A lot has been written about this film from a ton of angles. I guess that’s what proves it is a good work of art. There are so many themes to discuss that it could be it’s own college level class.

Our family Cinema 101 discussion started as we were exiting the theater. Turning to my daughter I said, “Don’t ever marry a guy like Gaston!” (I think that one should be fairly obvious but it needed to be said). I went on to say, “Don’t marry a Beast either”. A guy who needs you to fix him isn’t worthy of your energy.

“After all”, I said, “What’s the difference between Gaston and the Beast? Isn’t it just the fact that Belle took the time to help one and not the other?”

By this time we were in our car and a big debate ensued. My son injected “No! It was that the Beast was open to change but Gaston wasn’t!” Wisely, my wife affirmed his observation.

Perhaps because we hadn’t been in an argument in two hours, I decided to challenge my son’s assertion. “But how do we know? Belle never gave Gaston a chance.”

I might as well have lit a match to a bunch of bottle rockets by the way the ideas were flying around the car.

In the end, one of the easiest ways to see how open Gaston and the Beast were to change was when trials came.

When Gaston discovers he can’t have Belle, he manipulates in whatever way he can to get his way. He sweet talks, he lies, oh yeah and he attempts murder! The whole time he deflects criticism away from himself.

Meanwhile, when the Beast is faced with the same situation, he chooses to let Belle go. This means a cruel fate for him and all the singing furniture in his house. This selflessness is the soil where true love grows.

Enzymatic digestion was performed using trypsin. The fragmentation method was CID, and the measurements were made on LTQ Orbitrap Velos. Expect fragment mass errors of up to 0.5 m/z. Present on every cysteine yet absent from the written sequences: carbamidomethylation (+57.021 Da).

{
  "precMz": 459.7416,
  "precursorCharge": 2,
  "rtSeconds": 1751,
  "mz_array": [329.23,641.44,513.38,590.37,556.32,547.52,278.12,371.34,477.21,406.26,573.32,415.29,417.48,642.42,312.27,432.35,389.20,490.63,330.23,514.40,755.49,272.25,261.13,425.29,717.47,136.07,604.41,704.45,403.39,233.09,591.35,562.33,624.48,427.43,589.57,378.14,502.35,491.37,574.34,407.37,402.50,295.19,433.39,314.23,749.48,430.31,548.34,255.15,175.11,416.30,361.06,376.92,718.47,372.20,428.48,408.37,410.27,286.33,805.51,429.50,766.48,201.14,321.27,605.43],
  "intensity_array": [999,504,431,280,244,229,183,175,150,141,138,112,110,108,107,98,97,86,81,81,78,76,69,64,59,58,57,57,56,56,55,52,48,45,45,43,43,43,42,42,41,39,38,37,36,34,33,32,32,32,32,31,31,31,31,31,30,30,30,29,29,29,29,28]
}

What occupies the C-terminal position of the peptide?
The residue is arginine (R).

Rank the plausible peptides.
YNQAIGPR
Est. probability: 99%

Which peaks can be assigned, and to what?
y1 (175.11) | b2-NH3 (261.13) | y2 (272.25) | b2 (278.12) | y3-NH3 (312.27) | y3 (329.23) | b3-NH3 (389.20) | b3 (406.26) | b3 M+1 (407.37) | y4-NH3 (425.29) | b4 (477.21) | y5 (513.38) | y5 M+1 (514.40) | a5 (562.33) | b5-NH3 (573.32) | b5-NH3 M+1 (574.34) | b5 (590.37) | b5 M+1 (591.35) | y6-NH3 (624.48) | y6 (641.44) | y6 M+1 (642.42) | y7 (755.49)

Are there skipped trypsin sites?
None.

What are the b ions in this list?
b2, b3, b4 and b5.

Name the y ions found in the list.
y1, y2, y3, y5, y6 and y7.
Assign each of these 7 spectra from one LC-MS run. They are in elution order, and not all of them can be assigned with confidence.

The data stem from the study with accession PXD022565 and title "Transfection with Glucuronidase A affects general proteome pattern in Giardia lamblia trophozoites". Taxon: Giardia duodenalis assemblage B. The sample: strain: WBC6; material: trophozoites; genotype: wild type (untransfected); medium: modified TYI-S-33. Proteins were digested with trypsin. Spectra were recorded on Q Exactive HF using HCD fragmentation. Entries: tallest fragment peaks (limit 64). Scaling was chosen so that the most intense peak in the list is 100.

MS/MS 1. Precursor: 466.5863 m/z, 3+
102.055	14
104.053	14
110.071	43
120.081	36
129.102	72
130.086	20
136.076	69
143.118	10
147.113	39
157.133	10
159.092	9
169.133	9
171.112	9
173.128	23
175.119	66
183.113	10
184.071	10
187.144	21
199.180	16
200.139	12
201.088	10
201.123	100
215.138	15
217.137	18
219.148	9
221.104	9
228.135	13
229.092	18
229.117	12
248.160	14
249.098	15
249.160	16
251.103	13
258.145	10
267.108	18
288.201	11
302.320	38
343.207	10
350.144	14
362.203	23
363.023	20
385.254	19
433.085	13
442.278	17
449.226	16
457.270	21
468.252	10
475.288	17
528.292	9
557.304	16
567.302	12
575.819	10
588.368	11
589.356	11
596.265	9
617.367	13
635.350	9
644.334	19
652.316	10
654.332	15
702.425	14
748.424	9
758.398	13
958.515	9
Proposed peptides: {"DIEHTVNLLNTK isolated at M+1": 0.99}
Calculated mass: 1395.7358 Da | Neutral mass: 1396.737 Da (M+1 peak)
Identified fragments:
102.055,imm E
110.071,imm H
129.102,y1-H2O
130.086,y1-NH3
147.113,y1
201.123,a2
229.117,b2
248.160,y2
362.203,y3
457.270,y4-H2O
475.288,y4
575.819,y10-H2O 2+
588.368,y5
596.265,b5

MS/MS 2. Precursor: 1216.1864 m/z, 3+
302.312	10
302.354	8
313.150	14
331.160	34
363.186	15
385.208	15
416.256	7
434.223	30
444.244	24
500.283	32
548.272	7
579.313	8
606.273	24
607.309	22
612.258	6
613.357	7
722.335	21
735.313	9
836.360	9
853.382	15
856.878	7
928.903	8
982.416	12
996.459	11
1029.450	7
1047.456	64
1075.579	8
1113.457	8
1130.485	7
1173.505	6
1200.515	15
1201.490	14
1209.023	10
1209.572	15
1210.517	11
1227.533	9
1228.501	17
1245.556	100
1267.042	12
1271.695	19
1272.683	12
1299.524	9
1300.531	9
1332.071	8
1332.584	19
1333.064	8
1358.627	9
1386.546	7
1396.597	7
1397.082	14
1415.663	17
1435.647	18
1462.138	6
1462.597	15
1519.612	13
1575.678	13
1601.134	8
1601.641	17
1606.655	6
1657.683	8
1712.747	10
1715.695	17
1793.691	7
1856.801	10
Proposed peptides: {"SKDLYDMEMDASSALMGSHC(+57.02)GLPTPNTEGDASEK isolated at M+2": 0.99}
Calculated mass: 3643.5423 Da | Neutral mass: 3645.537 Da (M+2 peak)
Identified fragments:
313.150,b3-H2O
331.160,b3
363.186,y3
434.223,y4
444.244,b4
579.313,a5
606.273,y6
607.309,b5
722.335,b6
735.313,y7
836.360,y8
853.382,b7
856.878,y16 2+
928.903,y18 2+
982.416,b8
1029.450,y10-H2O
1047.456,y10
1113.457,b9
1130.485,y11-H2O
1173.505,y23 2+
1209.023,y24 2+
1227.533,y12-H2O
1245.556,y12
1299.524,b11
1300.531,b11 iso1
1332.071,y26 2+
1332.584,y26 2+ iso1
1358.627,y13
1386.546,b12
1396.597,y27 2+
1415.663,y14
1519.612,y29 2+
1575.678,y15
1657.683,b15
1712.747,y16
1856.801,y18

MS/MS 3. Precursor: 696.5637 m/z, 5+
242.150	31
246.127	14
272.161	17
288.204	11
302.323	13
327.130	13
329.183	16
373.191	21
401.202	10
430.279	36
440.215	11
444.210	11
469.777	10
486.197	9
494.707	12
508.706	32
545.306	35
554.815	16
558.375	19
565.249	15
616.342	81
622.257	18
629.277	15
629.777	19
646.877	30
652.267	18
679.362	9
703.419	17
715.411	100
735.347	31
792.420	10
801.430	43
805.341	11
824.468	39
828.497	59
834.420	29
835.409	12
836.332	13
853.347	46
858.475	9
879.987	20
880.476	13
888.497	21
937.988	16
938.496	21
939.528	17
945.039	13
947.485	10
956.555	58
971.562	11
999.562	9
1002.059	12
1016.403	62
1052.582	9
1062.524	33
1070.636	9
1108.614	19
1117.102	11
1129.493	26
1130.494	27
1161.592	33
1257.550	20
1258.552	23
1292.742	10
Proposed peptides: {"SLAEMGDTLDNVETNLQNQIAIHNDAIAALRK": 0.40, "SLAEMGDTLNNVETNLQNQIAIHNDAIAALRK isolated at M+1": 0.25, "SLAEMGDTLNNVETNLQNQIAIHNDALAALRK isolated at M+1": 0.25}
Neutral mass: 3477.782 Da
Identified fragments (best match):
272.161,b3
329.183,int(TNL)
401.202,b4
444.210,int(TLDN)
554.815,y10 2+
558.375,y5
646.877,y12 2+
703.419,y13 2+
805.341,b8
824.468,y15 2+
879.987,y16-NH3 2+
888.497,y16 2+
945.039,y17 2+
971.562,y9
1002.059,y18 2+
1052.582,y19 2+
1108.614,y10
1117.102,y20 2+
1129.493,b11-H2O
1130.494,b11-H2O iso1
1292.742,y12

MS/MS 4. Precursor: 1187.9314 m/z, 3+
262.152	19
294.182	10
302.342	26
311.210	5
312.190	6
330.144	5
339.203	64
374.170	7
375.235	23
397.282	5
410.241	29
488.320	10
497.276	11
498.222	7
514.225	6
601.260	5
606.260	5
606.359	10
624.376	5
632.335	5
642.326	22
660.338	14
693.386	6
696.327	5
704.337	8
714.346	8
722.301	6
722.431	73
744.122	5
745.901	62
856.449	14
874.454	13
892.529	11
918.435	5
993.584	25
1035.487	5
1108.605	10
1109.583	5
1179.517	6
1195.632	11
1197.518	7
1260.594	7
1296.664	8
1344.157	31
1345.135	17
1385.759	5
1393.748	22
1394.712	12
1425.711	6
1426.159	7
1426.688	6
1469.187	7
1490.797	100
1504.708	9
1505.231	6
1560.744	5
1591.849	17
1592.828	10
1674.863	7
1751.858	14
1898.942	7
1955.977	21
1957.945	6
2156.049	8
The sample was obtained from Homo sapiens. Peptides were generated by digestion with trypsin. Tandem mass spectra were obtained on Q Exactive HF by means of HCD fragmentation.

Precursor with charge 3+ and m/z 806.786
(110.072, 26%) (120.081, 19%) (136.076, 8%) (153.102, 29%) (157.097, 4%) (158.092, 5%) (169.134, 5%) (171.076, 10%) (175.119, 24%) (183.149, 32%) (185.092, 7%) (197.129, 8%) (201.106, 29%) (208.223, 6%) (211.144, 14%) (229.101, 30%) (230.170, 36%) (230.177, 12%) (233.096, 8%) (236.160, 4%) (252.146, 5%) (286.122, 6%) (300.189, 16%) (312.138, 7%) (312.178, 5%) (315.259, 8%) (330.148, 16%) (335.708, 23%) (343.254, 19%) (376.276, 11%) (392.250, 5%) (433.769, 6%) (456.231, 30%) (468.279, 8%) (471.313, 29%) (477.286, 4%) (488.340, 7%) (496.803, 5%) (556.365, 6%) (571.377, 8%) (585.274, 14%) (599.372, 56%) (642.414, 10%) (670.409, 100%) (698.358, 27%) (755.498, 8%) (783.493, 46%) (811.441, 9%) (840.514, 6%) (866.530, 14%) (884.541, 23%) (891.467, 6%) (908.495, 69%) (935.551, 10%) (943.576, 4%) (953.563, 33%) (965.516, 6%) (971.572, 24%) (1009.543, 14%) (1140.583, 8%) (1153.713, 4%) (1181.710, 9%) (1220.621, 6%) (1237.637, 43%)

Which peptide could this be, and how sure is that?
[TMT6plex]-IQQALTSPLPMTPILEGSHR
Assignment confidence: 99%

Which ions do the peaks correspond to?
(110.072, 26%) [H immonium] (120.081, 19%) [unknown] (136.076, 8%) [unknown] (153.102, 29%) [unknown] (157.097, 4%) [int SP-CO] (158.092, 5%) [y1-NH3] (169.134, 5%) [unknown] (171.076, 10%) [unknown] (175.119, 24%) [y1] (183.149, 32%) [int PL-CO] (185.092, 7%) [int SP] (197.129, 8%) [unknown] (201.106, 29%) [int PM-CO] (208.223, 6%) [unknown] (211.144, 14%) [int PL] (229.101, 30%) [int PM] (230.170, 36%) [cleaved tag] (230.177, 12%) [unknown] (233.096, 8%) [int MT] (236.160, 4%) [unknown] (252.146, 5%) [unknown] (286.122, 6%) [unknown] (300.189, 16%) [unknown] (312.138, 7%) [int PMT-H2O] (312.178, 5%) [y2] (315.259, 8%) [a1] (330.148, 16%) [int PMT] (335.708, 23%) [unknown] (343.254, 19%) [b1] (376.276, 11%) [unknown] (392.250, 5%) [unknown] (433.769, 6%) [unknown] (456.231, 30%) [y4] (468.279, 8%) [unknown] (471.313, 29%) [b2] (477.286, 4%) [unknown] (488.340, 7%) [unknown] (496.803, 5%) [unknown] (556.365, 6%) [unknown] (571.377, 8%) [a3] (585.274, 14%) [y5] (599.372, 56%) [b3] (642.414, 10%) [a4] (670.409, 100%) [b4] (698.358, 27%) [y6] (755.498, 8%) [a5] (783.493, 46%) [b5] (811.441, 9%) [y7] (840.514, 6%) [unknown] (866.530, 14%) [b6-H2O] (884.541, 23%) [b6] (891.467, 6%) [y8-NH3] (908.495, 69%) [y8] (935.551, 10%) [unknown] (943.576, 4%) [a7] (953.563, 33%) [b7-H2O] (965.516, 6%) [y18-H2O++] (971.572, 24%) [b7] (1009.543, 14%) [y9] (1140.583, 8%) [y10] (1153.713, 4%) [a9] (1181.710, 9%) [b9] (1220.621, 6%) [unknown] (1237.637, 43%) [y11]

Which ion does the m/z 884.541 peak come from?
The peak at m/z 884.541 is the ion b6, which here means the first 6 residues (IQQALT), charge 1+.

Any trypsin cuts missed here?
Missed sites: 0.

My hope is that my kids will experience this kind of love in their lives. They won’t be caught in dysfunctional relationships centered in selfishness. I pray they will be people who are open to change and healing and they will find other people committed to the same.

Most likely, the biggest help I can be to them in that area is to model those things in my life and marriage to my “Beauty”. I want our relationship to point to a “Tale as old as time” that is beyond ourselves.

Good Friday from a chilling perspective

I am a religious leader. I make it a top priority to carefully cultivate a love for God in my life. One of my other primary responsibilities is caring for the people I have been entrusted to guide.

It is a high calling and I do everything within my power to take it seriously. I’ve studied for hours on end. In an attempt to make my words match my actions, I’ve set up a series of rules to help me avoid the appearance of doing anything improper. Naturally, I demand that those who are following me observe the same code of ethics.

There are many threats to this way of life but perhaps the biggest is teachers who lead massive numbers of people astray. It happens all the time. Presumptive leaders tell the crowds what they WANT to hear instead of what they NEED to hear. This gives them a sizeable following. Then, they use that popularity as a way to control and manipulate.

I am always on the lookout for these imposters. I am vigilant about what others teach and compare it to what I have studied for years. If the two don’t match up, I have learned to take action quickly; our country, our independence and our way of life depend on it.

A little over three years ago, one of these false leaders rose from relative obscurity. From the very beginning I suspected that something was wrong with his teaching. He didn’t study under any religious professor but he spoke like a person with authority. He seemed to have unique power but if I didn’t know with certainty where he came from, how could I ever know the origin of his power?!

There were signs that he could be special. Huge crowds gathered because blind people started seeing with 20/20 vision and others who were never able to walk were running around. Thankfully, I knew all this was a façade. After all, occasionally he did these things on a day we weren’t supposed to do any work.